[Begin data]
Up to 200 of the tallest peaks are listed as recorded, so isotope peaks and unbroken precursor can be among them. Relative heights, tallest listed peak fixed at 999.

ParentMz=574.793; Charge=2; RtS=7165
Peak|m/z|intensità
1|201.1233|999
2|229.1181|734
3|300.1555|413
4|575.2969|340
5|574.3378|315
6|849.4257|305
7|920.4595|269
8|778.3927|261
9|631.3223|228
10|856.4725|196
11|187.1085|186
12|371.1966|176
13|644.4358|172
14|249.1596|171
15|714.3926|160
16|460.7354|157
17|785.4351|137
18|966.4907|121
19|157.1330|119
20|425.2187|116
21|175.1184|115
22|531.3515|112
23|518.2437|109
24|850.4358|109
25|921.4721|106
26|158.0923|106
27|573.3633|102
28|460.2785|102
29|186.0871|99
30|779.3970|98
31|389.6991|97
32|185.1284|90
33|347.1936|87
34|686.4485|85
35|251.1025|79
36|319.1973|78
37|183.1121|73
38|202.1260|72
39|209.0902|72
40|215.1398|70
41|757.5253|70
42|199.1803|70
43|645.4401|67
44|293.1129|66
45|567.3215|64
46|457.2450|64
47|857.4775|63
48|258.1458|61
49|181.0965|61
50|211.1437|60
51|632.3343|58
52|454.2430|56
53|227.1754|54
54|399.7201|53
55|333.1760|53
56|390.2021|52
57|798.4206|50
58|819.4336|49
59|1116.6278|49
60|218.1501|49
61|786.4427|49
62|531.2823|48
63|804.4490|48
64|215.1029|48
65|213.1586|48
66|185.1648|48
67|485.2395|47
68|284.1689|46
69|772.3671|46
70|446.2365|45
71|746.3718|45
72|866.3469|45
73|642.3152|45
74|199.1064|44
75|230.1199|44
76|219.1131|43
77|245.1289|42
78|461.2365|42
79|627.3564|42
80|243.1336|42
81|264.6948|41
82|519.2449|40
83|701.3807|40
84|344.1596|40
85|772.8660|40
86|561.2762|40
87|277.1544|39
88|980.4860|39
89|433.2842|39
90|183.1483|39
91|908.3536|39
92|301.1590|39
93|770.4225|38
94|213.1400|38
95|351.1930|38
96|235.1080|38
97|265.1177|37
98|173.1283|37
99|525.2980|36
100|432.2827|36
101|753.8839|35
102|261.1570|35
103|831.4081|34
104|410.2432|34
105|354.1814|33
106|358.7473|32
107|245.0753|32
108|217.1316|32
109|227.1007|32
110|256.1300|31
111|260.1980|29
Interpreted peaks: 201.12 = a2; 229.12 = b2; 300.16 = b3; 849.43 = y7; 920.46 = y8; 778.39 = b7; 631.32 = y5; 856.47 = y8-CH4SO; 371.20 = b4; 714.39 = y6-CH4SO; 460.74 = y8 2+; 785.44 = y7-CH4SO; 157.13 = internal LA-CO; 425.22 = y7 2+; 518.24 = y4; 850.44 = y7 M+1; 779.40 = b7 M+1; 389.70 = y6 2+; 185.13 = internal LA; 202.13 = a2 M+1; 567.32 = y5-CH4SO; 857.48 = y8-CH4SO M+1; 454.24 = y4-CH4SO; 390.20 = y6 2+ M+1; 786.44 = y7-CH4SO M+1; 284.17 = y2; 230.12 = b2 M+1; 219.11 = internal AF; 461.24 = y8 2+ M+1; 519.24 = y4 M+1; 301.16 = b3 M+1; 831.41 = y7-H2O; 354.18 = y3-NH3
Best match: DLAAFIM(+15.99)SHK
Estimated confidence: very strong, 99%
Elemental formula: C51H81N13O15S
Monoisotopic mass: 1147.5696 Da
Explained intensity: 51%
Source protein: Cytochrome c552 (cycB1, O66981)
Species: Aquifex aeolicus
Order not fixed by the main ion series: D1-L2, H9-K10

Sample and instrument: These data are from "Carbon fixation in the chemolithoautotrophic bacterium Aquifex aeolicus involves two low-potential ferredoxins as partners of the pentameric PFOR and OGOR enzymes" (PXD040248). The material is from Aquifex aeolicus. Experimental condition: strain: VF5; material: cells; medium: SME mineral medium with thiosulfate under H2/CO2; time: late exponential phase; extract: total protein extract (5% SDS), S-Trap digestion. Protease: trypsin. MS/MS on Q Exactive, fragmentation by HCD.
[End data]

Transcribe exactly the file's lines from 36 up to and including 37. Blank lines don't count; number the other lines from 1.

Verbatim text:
33|347.1936|87
34|686.4485|85